Note, however, that there are chargers that can be configured to charge multiple types. These typically require different component values in the charger design to accommodate each type of batteries.
When it comes to the charging current, a bit of explanation is required. Li-ion battery capacity is traditionally reported as mAh, or milliAmps-Hour, or Ah. This unit, in itself, is not actually a unit of energy storage capacity. To get to an actual energy capacity, the battery voltage has to be considered.
Figure 3 shows a typical discharge curve for an LCO type li-ion battery. Since the discharge voltage has a slope, the average battery voltage of the entire discharge curve is taken to be the battery voltage.
This value is typically 3.7 to 3.85V for LCO types, and 2.6V for LFP types. Multiplying the mAh value with the average voltage of the battery then yields the mWh, or energy storage capacity, of a given battery.
Battery charging current is given in terms of C-rate, where 1C is numerically the same as the battery capacity in mA. Thus, a 1000mAh battery has a C value of 1000mA. For various reasons, the maximum charging rate allowed for a li-ion battery is typically between 0.5C and 1C for LCO types, and 3C, or more, for LFP types.
A battery can, of course, consist of a minimum of one cell, but may consist of many cells in a combination of series-connected groups of parallel-connected cells.
The scenario given previously applies to single-cell batteries. In cases where the battery consists of multiple cells, the charging voltage and charging current have to be scaled to match.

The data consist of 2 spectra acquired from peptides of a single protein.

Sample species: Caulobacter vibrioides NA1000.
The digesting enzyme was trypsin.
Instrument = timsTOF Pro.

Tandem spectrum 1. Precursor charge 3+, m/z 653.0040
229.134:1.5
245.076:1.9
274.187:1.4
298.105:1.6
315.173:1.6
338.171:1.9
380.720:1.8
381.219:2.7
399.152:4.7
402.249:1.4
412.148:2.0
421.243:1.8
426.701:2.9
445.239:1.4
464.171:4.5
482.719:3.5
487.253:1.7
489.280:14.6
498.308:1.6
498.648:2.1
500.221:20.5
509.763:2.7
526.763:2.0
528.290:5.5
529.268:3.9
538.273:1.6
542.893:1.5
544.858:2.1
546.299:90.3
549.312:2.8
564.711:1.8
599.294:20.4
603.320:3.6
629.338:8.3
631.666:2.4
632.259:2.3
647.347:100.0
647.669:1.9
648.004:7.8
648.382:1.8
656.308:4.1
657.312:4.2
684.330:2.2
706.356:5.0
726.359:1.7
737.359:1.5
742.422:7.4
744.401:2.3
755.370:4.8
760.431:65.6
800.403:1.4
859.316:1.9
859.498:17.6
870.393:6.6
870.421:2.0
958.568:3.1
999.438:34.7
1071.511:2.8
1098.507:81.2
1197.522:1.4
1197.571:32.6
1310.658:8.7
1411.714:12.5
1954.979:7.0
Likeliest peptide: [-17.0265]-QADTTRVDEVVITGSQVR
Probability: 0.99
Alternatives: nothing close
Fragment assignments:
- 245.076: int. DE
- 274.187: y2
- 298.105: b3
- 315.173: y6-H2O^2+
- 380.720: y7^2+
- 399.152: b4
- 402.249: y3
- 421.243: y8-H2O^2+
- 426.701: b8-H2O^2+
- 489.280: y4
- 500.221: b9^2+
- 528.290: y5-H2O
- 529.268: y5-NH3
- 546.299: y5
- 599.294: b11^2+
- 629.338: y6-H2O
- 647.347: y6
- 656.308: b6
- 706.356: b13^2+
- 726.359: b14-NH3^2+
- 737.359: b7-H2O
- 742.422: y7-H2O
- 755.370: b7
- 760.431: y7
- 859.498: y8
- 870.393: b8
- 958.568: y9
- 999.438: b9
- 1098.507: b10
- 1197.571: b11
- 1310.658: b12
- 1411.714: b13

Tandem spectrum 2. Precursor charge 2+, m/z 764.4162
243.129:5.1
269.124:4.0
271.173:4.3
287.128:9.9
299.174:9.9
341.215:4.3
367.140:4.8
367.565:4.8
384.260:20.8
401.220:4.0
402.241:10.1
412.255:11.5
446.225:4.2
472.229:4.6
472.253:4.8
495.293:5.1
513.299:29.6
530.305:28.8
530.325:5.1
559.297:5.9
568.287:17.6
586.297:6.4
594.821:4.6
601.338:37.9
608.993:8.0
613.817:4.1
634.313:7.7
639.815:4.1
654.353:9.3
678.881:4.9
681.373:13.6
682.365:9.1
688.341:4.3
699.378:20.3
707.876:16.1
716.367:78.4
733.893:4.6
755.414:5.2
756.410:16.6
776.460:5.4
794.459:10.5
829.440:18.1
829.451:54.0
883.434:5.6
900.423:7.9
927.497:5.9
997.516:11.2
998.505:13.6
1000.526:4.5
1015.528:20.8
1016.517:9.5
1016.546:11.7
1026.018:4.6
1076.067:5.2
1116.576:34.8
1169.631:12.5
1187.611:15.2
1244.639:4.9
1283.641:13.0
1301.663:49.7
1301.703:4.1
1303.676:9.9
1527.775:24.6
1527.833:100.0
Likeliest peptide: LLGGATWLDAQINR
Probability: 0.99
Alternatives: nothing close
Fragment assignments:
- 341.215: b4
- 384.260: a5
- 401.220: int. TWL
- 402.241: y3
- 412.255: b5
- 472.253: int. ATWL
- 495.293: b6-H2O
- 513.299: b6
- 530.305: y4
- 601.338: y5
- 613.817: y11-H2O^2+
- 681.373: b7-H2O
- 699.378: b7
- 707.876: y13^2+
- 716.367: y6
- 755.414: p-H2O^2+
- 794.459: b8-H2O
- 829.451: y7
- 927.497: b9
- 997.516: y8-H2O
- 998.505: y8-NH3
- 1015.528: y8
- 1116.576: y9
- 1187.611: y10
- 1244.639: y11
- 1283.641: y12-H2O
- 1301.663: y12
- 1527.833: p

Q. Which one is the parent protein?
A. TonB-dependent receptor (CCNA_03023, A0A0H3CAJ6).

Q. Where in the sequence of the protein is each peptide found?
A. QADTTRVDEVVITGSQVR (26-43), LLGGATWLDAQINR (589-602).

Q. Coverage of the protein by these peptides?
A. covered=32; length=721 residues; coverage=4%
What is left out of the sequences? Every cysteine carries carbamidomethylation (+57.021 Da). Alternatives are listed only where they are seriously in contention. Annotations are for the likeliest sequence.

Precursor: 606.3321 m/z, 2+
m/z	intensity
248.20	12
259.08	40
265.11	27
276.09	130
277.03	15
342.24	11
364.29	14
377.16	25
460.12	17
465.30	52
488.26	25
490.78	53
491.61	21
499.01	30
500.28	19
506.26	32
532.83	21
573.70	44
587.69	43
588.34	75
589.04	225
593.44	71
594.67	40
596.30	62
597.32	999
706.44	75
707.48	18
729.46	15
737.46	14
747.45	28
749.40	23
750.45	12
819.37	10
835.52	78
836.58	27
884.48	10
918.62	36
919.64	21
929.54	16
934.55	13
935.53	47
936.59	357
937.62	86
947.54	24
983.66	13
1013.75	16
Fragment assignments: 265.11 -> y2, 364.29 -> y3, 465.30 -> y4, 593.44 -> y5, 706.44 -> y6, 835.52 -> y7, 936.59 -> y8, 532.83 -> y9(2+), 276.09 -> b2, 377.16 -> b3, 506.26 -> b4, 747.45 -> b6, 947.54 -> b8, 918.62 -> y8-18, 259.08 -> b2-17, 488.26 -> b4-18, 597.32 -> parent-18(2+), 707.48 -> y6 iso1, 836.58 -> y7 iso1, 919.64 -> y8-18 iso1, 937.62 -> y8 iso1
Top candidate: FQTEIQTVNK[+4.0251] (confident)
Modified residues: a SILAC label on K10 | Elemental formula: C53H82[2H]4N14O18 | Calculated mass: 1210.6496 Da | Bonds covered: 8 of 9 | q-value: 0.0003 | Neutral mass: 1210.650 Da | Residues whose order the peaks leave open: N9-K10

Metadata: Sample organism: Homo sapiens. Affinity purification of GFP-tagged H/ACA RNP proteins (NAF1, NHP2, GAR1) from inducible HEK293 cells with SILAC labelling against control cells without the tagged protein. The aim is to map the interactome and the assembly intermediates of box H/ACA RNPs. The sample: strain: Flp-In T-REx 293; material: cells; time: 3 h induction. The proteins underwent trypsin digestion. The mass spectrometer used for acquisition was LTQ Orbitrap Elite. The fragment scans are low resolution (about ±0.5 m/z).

Thus, the charging voltage is multiplied by the number of series connected cells, or group of cells, and, similarly, the charging current is multiplied by the number of parallel-connected cells in each series-connected group.
Figure 3 – Typical discharge curve of an LCO-type battery
One very important additional factor that has to be considered when charging li-ion batteries is temperature. Li-ion batteries cannot be charged at low or high temperatures.
At low temperatures, the li-ions move slowly. This can cause the li-ions to bunch up at the surface of the anode where they will eventually turn into lithium metal. Because this lithium metal formation takes the form of dendrites, it may pierce the separator, causing internal shorts.
On the high end of the temperature range, the problem is excess heat generation. Battery charging is not 100% efficient, and heat is generated during charging. If the internal temperature of the core gets too high, the electrolyte may partially decompose, and turn into gaseous by-products. This causes a permanent reduction in the battery capacity as well as swelling.
The typical temperature range for charging li-ion batteries is 0°C to 45°C for high quality batteries, or about 8°C to 45°C for cheaper batteries. Some batteries also allow charging at higher temperatures, up to about 60°C, but at reduced charging rates.
All of these considerations are typically fulfilled by dedicated charger chips, and it is highly recommended to use such chips regardless of the actual charging source.